Amazon, Netflix Score with Consumers; Walmart Not so Much

Last Updated Nov 30, 2010 6:47 PM EST

Consumers are happier with U.S. retailers, particularly of the virtual kind, but Walmart (WMT), Macy's (M) and Kohl's (KSS) have work to do.

Those are the findings of the the American Consumer Satisfaction Index, a study developed at the University of Michigan and administered by ACSI LLC.

Retailers generally improved in the most recent ACSI consumer satisfaction index with TJX, (TJX) Publix (PUSH), and Dollar General (DG) having particularly good outings. The study is an analysis of consumer satisfaction with the quality of goods and services offered by 200 companies, including 35 top retailers.

Dollar General advanced by almost five and a half percent to an index rating of 79 on a scale of 100, the largest gain in the discount and department store category. Sector leader Nordstrom (JWN) did pretty well, too, up almost four percent to 83. Target, which finished in second position, also gained four percent, to 80, as did Dillard's (DDS), which scored 78.

Among specialty retail stores, TJX gained almost seven percent, the largest advance among retailers, to an index rating of 78, while Office Max (OMX) made the next greatest gain, up a little more than four percent to 77. Lowe's (LOW), which just reported some nice quarterly results, also rose almost four percent, to 79. Sector leader Barnes & Noble (BKS) gained a little over one percent to achieve a 84 rating.
After Publix, up almost five percent to a sector leading 86 rating, Walmart had the second biggest gain in the supermarket category, up about four and a half percent to 71. Its gain was a bit more than Supervalu's, as that company was up just over four percent to a 77 rating.

In an interesting twist, Walmart gained more as a supermarket than as discount store. It only advanced in discount/department store category by one and a half percent to another 71.

All that being said and done, nobody but Publix posted numbers like Internet retailers. Sure, their advances were small this year but they only can go so much higher. Netflix came in at the top with an 87 rating followed by Amazon (AMZN) and Newegg (EGGZ), each with an 86. Netflix (NFLX) had the biggest gain in the category, up almost two-and-a-half percent, followed by eBay, up a bit over one percent to 79.

While the overwhelming majority of retailers saw some gain, the advances weren't universal. Newegg's 86 was a one percent decrease in satisfaction score. Surprisingly, Costco slipped noticeably, falling two-and-a-half points, to 81. The popular retailer may be suffering from the expectations of more service-oriented consumers who switched to it in the recession.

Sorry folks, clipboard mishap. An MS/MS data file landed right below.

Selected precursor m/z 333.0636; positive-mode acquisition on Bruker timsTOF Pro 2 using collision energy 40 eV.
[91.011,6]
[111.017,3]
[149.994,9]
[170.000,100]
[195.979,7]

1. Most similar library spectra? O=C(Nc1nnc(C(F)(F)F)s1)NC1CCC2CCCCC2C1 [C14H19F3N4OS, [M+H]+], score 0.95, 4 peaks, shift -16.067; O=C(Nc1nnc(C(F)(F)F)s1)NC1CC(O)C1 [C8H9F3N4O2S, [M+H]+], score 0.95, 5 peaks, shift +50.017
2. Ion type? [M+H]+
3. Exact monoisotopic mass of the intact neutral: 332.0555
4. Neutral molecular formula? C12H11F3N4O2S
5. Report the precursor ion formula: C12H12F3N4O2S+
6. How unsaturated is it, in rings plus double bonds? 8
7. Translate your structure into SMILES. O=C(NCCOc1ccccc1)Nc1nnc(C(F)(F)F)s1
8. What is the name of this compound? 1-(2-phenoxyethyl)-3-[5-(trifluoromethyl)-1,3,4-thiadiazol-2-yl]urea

Walmart's improvement might be good news except that more might have been expected with its expansion of the Project Impact initiative, which was designed to make stores more attractive and efficient. Given that much of the effort has been focused on electronics and home departments, Project Impact may not be impressing Walmart customers as much as had been hoped, at least not yet. The recent weakness in comparable store sales also suggests that shoppers are reserving judgment.

Macy's also is in the midst of a major effort to boost customer satisfaction by vesting more control over product assortment in the various regions where it operates. Yet, its satisfaction rating fell more than four percent. It's worth considering, though, that the local assortment initiative was launched in response to criticism from customers of stores such as Marshall Field in Chicago that Macy's acquired over the past decade and placed under its own name. Some residual resentment to the move, which was particularly acute in Chicago, may remain. So Macy's ACSI score next year, when the local program is more established, may be a fairer test.

Kohl's also took a hit, down by a bit over one percent to a 79 rating. Kohl's has been doing pretty well, adding brand names and inviting celebrities like Britney Spears, to represent its lines. Yet, despite its generally good results over the past decade, Kohl's does seem to fall out of favor with consumers from time to time. Maybe it's because in traditional terms, it doesn't offer the same degree of service as many of its competitors and maybe because its stores get a little overstuffed with merchandise sometimes and a little understaffed with people.

The success of Dollar General and online retailers suggests that consumers are using different measures to rate various retailers, but they also seem to hold stores accountable to the standards they set. And shoppers may become pickier about service standards as the recovery advances.